Electronic publishing was a key driver of business growth and change during the 90s, but paper and printing remain omnipresent. They continue to play a central role in every aspect of business. Unfortunately, as paper use grows, paper waste rises. A myopic perspective on the value of managing paper waste, and misconceptions about what constitutes recycling, further complicates matters. Publishers in particular have failed to grasp the opportunity that managing paper waste could have on their business, and the economy as well. Reducing basis weights and publication trim sizes are steps in the right direction. But a significant percentage of newsstand distribution winds up in landfills, rather
American Airlines Publishing
Nowhere is the adage "time is money" more appropriate than when applied to the business of publishing. Publishers and printers are always on the lookout for faster, better, cheaper ways to speed the production workflow. Widely adopted technologies such as word processing, desktop publishing, digital photography and editing, accredited file formats, electronic file transfer, content management, and zero-make-ready presses all exist for one fundamental reason: to speed publishing production. Of all the points along the publishing workflow, one area remains doggedly resistant to time optimization: proofing. Publishing costs creep upward with every tick of the second hand as pages are being trafficked and proofed.
From its inception, BookTech West has been designed for attendees by industry experts, editors and inventive coordinators. This year, Conference Coordinator Rebecca Churilla invites participants to e-mail questions to her prior to the show to be included in "On the Cutting Edge" sessions listed below. According to Churilla, "BookTech West is founded on the ideal that one-to-one communication is a good business practice. That's why I'm inviting curious professionals to send their questions to me even before the show begins." Churilla explains that by opening up dialogue before the show begins, she'll compile and present the inquiries to each speaker to consider. "If the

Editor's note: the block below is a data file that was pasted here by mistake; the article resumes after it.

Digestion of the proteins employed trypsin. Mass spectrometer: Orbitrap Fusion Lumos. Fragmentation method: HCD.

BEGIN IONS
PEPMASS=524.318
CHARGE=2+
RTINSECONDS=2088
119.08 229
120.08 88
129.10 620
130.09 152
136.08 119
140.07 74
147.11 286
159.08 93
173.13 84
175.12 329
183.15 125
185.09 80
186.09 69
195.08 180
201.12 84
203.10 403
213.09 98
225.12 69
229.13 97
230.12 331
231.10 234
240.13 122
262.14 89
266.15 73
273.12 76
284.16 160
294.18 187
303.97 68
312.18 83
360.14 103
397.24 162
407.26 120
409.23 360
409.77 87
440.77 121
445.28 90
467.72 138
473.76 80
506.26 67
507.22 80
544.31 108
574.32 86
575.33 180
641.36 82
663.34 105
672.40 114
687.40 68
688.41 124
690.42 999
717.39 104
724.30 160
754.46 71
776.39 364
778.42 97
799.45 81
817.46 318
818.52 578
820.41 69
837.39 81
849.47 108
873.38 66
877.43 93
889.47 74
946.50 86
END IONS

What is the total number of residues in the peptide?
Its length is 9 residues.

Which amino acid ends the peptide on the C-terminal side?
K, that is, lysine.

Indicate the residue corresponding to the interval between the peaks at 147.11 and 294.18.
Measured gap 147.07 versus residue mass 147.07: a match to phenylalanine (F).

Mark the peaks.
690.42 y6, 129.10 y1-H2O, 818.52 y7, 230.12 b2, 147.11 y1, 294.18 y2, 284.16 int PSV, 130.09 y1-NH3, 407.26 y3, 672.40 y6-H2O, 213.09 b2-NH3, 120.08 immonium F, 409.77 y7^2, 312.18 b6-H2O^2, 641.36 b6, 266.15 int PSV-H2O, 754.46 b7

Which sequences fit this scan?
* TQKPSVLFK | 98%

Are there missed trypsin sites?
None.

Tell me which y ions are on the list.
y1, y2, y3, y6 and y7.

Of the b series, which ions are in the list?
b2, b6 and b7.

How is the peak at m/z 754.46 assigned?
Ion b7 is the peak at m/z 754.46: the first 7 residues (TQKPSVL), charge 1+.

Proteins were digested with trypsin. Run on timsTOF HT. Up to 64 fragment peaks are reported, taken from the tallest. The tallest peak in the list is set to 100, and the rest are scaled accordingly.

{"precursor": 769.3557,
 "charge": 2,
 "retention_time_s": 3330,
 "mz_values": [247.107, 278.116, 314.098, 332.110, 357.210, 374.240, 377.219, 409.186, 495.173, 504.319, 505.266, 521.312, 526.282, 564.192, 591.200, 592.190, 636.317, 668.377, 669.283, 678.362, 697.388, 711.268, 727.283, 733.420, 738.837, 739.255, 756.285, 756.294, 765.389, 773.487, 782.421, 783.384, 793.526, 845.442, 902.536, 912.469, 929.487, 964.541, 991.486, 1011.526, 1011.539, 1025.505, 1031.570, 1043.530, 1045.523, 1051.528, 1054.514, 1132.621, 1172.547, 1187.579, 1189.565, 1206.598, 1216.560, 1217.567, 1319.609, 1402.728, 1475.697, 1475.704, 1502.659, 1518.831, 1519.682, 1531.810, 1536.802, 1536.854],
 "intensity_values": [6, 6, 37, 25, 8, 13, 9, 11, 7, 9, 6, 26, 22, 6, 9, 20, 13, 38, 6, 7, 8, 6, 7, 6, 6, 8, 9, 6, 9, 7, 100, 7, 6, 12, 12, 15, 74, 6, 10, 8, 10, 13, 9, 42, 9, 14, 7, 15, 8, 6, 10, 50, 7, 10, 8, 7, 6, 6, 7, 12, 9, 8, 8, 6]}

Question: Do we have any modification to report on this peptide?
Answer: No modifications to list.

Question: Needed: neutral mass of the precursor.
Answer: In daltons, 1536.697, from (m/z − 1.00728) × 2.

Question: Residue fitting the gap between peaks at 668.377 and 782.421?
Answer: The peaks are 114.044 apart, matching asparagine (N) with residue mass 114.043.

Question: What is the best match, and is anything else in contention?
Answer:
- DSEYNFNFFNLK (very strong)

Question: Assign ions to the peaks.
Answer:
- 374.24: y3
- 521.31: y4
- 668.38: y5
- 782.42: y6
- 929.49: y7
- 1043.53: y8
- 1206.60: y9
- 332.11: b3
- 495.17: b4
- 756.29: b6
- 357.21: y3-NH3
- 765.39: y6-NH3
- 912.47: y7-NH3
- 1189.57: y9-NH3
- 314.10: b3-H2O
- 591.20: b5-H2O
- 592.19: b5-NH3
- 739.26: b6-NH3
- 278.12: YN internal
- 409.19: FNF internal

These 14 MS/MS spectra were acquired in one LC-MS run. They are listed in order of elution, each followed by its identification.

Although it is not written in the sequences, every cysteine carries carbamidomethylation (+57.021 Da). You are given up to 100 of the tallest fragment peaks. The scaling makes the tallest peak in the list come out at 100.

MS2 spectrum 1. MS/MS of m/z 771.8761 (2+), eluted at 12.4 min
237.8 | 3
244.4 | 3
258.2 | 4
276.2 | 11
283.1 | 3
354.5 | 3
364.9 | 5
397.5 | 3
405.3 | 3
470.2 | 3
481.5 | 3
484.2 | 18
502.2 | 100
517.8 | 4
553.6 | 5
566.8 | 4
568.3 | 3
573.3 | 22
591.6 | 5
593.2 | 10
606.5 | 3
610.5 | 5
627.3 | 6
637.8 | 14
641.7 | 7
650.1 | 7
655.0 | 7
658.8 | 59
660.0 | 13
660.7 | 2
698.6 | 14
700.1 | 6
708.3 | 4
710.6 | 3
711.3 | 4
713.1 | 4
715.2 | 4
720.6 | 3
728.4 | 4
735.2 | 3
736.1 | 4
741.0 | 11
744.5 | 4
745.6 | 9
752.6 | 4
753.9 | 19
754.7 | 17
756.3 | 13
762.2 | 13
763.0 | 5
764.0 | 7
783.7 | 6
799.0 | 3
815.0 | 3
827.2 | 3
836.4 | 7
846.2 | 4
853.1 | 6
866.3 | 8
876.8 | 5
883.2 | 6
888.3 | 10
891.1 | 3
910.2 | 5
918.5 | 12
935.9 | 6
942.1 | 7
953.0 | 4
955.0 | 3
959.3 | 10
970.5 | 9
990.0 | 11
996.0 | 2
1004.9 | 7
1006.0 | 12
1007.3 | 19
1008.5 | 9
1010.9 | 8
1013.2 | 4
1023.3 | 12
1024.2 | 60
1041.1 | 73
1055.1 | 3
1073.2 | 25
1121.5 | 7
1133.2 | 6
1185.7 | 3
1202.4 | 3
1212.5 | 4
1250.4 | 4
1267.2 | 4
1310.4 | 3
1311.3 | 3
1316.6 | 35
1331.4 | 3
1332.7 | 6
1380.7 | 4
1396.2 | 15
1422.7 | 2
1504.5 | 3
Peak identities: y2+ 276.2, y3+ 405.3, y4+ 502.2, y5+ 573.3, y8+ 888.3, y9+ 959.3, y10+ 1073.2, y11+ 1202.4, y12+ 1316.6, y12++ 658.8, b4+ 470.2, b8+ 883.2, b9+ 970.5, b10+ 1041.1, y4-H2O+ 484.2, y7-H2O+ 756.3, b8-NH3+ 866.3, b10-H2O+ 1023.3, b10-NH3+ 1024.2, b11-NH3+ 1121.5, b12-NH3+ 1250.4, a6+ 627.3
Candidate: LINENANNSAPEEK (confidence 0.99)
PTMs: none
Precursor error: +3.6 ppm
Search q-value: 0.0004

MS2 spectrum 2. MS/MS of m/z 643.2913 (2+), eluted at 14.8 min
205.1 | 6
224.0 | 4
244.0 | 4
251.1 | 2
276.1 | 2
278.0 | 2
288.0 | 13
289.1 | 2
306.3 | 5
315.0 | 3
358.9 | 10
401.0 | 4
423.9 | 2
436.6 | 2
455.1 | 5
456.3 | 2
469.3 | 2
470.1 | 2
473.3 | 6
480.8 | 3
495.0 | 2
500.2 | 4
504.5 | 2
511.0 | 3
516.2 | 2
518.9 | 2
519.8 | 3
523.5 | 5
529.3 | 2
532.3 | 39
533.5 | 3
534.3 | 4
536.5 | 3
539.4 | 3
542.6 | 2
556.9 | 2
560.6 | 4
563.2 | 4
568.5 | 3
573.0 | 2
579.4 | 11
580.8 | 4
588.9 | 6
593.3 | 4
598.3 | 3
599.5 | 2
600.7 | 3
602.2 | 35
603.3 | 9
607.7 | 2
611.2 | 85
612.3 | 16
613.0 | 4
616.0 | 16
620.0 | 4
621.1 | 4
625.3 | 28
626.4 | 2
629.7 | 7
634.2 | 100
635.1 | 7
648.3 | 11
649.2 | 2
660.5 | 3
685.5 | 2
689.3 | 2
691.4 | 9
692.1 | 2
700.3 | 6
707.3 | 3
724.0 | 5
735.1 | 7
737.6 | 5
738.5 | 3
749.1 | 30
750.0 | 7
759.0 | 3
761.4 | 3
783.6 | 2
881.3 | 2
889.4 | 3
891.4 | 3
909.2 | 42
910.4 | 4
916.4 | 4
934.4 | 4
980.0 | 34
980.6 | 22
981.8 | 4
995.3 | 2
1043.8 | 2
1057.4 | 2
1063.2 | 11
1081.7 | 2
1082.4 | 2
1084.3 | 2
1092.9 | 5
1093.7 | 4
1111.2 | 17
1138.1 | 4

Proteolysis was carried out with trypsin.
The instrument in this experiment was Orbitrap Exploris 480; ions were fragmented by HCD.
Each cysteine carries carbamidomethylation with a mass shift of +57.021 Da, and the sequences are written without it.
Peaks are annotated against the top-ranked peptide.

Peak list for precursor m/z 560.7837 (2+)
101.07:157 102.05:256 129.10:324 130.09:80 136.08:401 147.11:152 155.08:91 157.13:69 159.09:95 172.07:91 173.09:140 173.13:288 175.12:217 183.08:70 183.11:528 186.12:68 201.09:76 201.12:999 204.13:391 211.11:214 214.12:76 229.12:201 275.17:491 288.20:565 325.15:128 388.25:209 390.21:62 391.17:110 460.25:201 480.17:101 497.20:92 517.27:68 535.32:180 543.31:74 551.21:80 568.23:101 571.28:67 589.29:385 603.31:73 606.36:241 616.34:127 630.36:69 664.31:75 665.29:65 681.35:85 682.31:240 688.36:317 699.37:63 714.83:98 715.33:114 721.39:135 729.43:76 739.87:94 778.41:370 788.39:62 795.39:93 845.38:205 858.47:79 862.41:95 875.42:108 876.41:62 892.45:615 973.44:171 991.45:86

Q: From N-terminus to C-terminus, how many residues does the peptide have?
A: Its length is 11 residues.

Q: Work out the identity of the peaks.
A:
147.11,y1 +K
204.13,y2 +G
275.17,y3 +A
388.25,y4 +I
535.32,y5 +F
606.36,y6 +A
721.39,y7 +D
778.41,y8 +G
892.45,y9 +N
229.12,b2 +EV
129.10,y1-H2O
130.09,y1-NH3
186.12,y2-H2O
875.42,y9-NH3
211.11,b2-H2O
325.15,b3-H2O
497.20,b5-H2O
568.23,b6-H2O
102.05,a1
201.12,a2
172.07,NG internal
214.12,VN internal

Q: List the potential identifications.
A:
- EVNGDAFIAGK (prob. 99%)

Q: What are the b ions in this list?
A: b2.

When the Internet went mainstream, many printers shuddered in the threat of paperlessness. But since competition for online supremacy has reached cut-throat proportions, it's not unusual to see dot-coms looking to traditional media for promotional and print publishing ventures. Such is the case for Travelocity.com, a popular Internet travel site for airfare-watching, planning destinations and even booking reservations via the Web. The dot-com recently announced a partnership with American Airlines Publishing to launch a subscription-based, bi-monthly magazine. While financial details were not disclosed, the partnership signals some significant trends for both the e-commerce and print publishing marketplaces, trends that have some printers already